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Karin And David’s Leadership Articles

I feel invisible at work

Feeling Invisible? What to Say When You’re Feel Invisible or Ignored

by | Feb 12, 2024 | By Karin Hurt and David Dye, powerful phrases |

Powerful Phrases to Move From Feeling Invisible to Invincible

If you feel invisible at work you’re in good company. Recent research by Work Human found that nearly 30% of workers have felt invisible at work and 27% have felt ignored.

Their research also identified certain “invisible skills” going unnoticed in the workplace. Ironically, the ignored skills are some of the most necessary for productive conflict in the workplace: empathy and compassion (27.4%), a sense of curiosity, (19.8%), and listening skills/emotional intelligence (15.4%).

I (David) had one of these invisibility experiences early in my career. I sat in a committee meeting drawing up a job description for a new senior management role. We finished the description, and the committee chair thanked us for our input. Then she said that they’d start looking for candidates the following week.

The job was interesting to me, and I immediately wondered “Why they hadn’t asked me to do it?” I sat there frustrated as the meeting concluded. And that might have been the end of the story, except for some sugar.

During college, my friends and I went to a diner whose sugar packets featured bits of rhymed wisdom. My packet had these words printed on it:

He who has a thing to sell

And goes and whispers in a well

Is not so apt to get the dollar

As he who climbs a tree and hollers.

Silly, right? But those words stuck in my head. Sitting in that committee meeting feeling overlooked, the rhyme came lilting back to mind. Challenging me to speak up for myself. I raised my hand and said, “I’m interested in this job.”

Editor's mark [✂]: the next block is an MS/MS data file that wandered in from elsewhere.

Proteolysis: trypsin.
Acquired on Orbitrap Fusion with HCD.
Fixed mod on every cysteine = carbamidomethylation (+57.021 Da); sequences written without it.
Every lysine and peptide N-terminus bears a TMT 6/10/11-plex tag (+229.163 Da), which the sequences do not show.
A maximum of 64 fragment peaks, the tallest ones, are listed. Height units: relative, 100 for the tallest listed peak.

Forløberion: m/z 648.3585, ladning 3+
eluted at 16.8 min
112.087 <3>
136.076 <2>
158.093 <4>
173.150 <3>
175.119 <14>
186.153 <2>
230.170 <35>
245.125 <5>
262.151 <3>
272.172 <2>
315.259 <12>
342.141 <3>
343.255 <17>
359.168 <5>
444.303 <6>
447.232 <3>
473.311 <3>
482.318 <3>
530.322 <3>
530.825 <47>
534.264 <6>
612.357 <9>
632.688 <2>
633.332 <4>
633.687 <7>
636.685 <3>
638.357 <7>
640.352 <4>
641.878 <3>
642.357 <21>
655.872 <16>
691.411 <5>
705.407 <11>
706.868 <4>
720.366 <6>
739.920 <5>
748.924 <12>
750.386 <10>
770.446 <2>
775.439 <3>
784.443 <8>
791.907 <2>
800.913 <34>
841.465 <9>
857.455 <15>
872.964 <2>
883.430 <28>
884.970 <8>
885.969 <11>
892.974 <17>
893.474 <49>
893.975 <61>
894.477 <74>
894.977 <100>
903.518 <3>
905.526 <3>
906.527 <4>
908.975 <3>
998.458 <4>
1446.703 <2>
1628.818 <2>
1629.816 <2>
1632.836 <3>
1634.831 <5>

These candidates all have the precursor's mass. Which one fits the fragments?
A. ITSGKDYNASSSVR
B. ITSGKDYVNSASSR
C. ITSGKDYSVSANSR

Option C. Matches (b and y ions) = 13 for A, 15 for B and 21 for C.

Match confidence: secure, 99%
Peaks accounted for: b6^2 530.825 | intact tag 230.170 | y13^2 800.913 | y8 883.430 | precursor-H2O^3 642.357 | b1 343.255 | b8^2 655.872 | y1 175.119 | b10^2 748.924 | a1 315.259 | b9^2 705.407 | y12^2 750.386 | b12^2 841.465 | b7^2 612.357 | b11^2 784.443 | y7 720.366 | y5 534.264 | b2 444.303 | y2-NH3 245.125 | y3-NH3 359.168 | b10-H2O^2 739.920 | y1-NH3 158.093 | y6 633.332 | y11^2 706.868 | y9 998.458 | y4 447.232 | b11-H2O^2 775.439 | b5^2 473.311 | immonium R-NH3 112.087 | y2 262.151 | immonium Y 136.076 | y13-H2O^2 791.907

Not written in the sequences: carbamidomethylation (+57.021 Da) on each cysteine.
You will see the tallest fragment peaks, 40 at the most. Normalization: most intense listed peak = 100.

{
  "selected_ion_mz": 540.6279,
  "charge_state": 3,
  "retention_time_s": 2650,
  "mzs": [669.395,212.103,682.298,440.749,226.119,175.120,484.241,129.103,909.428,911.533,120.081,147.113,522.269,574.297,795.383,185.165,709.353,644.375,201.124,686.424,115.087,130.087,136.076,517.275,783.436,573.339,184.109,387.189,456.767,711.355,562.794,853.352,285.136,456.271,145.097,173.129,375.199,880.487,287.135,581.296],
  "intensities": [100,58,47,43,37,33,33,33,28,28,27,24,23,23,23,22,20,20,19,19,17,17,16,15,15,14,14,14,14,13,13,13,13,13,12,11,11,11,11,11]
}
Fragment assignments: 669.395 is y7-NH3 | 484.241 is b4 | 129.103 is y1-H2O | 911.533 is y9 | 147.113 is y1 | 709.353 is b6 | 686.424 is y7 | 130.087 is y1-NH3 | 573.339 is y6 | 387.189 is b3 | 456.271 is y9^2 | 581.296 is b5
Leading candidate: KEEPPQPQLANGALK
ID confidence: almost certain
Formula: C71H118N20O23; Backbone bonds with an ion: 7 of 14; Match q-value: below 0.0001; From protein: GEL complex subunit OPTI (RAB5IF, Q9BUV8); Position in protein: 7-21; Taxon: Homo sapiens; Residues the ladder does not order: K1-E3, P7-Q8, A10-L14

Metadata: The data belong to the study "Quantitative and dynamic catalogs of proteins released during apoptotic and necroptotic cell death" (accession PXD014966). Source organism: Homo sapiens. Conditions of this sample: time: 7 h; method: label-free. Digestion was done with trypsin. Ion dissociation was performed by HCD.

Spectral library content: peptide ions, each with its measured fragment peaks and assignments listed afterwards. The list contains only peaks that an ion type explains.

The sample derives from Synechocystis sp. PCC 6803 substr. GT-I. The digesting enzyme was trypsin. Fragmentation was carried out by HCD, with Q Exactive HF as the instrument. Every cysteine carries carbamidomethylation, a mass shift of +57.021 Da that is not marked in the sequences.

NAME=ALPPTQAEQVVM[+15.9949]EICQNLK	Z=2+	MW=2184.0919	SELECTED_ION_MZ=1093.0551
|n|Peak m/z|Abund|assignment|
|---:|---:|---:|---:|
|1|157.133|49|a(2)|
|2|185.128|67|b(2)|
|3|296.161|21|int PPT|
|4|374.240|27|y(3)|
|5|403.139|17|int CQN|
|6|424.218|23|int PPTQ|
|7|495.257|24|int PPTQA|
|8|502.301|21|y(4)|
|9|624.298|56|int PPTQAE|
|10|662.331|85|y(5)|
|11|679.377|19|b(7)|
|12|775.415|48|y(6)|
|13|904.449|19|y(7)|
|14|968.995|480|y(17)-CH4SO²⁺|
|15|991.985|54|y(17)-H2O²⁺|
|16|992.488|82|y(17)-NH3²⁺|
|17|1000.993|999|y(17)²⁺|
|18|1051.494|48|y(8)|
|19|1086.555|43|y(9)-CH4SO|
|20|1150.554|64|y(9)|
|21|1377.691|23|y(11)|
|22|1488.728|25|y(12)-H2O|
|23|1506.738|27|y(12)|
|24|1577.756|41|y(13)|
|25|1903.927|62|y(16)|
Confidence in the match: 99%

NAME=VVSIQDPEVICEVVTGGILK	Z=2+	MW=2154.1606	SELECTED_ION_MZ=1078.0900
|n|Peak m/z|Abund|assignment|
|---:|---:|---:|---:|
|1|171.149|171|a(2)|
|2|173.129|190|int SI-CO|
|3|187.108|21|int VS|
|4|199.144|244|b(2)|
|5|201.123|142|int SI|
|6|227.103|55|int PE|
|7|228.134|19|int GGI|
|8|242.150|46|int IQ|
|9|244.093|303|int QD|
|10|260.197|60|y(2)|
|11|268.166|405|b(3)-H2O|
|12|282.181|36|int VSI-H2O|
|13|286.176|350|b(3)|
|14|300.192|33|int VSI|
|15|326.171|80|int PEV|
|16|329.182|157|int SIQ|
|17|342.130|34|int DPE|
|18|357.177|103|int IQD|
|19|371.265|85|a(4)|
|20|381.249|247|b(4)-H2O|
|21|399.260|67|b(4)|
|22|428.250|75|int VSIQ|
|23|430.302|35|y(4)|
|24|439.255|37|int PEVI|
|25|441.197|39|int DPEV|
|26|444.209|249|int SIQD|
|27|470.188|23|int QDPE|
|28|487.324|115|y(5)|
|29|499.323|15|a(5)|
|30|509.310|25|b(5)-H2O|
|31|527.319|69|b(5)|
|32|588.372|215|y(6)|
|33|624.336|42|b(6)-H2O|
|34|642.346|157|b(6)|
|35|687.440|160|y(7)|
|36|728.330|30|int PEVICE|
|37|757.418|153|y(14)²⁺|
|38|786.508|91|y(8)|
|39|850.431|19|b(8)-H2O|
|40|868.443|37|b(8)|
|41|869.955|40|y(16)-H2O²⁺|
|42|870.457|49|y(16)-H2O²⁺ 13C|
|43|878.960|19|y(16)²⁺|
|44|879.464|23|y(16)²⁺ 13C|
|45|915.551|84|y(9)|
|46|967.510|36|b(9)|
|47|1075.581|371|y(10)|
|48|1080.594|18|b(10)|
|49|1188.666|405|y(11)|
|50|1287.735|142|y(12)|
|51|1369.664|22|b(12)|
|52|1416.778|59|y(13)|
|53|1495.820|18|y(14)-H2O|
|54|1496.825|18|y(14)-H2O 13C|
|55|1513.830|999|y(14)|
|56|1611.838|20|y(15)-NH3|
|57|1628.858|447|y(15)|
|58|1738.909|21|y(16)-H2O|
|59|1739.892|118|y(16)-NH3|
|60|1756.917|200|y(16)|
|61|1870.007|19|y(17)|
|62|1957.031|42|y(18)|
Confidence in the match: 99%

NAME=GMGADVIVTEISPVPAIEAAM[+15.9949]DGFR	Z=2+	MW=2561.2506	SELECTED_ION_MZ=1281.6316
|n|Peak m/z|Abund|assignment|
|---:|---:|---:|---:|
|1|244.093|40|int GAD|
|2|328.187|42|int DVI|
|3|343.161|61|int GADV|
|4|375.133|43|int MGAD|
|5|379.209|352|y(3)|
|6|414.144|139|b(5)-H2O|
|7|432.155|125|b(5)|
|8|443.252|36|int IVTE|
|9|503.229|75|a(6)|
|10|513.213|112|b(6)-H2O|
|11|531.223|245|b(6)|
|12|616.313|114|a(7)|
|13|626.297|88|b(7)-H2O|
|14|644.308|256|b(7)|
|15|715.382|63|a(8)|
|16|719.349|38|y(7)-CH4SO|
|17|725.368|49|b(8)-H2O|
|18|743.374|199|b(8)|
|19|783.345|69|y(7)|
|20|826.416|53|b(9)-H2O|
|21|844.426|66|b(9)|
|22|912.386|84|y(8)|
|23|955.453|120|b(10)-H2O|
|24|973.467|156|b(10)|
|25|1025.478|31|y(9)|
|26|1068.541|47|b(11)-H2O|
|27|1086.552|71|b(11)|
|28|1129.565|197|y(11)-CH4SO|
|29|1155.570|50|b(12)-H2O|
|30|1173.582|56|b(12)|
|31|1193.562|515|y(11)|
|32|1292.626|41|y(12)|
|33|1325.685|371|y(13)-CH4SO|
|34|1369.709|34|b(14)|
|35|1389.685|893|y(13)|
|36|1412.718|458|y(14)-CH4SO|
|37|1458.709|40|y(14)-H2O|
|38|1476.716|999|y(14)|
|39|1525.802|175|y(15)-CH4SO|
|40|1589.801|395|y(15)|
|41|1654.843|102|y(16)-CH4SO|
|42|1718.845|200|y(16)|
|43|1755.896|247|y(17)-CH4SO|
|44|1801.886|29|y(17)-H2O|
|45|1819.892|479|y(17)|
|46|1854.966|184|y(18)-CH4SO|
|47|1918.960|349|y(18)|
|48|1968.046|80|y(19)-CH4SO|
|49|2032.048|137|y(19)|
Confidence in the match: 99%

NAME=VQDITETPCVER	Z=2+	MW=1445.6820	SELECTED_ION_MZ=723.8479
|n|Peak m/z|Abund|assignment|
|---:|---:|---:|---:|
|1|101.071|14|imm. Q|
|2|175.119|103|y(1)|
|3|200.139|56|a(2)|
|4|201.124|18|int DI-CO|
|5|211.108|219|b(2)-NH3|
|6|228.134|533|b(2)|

The committee chair thought about it and smiled. “You’d be a great candidate.”

I got the job. This was a powerful lesson that when you feel overlooked, you must start by seeing yourself.

Powerful Phrases to Ask Yourself If You Feel Invisible

What should you do when you feel like you’re wearing an invisibility cloak at work? Start by identifying when, where, and with whom you yearn for people to see you, and notice when that is, and isn’t happening. Are there consistent patterns that could show unconscious bias or discrimination? (If you suspect bias or discrimination, please contact HR, you need more than a Powerful Phrase, you need support.)

Here are a few questions to spark your thinking.

“What do people not see that I wish they would? For what do I want to be known?”

Get specific to help you determine your approach. Do you wish people would see how hard you work? Then you’re going to need to find some opportunities to showcase your work and your accomplishments. Or maybe you long to have your ideas taken more seriously. In that case, you might need to change the way you’re presenting your ideas. 

Another way to think about this is by completing this sentence. I wish people would know how much I __________. That’s an important first step in remedying the situation.

When you feel unseen, it might feel like it’s with everywhere and everyone. This is worth some reflection. Do you feel invisible in certain meetings or with certain people? If you feel invisible to your manager, be sure you read How to Get Your Boss to Recognize and Appreciate Your Genius.

“Is this a place where employee voice matters?”